OpenShift Container Platform allows use of VMware vSphere’s Virtual Machine Disk (VMDK) volumes. You can provision your OpenShift Container Platform cluster with persistent storage using VMware vSphere. Some familiarity with Kubernetes and VMware vSphere is assumed.

VMware vSphere volumes can be provisioned dynamically. OpenShift Container Platform creates the disk in vSphere and attaches this disk to the correct image.

OpenShift Container Platform provisions new volumes as independent persistent disks that can freely attach and detach the volume on any node in the cluster. Consequently, you cannot back up volumes that use snapshots, or restore volumes from snapshots. See Snapshot Limitations for more information.

The Kubernetes persistent volume framework allows administrators to provision a cluster with persistent storage and gives users a way to request those resources without having any knowledge of the underlying infrastructure.

Persistent volumes are not bound to a single project or namespace; they can be shared across the OpenShift Container Platform cluster. Persistent volume claims are specific to a project or namespace and can be requested by users.

OpenShift Container Platform defaults to using an in-tree (non-CSI) plug-in to provision vSphere storage.

In future OpenShift Container Platform versions, volumes provisioned using existing in-tree plug-ins are planned for migration to their equivalent CSI driver. CSI automatic migration should be seamless. Migration does not change how you use all existing API objects, such as persistent volumes, persistent volume claims, and storage classes. For more information about migration, see CSI automatic migration.

After full migration, in-tree plug-ins will eventually be removed in future versions of OpenShift Container Platform.

Additional resources

Dynamically provisioning VMware vSphere volumes

Dynamically provisioning VMware vSphere volumes is the recommended method.

Prerequisites

  • An OpenShift Container Platform cluster installed on a VMware vSphere version that meets the requirements for the components that you use. See Installing a cluster on vSphere for information about vSphere version support.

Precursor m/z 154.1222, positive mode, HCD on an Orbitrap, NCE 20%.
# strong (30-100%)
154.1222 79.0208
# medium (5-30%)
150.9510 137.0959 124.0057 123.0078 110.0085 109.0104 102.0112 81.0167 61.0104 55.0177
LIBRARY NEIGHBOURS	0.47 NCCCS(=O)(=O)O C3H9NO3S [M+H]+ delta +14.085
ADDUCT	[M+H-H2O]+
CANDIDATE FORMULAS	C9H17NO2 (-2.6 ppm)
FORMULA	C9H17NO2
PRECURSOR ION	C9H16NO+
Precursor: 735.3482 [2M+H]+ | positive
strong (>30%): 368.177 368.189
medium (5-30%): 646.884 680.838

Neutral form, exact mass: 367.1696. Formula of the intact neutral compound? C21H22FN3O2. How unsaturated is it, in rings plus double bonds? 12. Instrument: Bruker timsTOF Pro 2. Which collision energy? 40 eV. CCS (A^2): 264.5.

You can use either of the following procedures to dynamically provision these volumes using the default storage class.

Dynamically provisioning VMware vSphere volumes using the UI

OpenShift Container Platform installs a default storage class, named thin, that uses the thin disk format for provisioning volumes.

Prerequisites
  • Storage must exist in the underlying infrastructure before it can be mounted as a volume in OpenShift Container Platform.

Procedure
  1. In the OpenShift Container Platform console, click StoragePersistent Volume Claims.

  2. In the persistent volume claims overview, click Create Persistent Volume Claim.

  3. Define the required options on the resulting page.

    1. Select the thin storage class.

    2. Enter a unique name for the storage claim.

    3. Select the access mode to determine the read and write access for the created storage claim.

    4. Define the size of the storage claim.

  4. Click Create to create the persistent volume claim and generate a persistent volume.

Dynamically provisioning VMware vSphere volumes using the CLI

OpenShift Container Platform installs a default StorageClass, named thin, that uses the thin disk format for provisioning volumes.

Prerequisites
  • Storage must exist in the underlying infrastructure before it can be mounted as a volume in OpenShift Container Platform.

Procedure (CLI)
  1. You can define a VMware vSphere PersistentVolumeClaim by creating a file, pvc.yaml, with the following contents:

    kind: PersistentVolumeClaim
    apiVersion: v1
    metadata:
      name: pvc (1)
    spec:
      accessModes:
      - ReadWriteOnce (2)
      resources:
        requests:
          storage: 1Gi (3)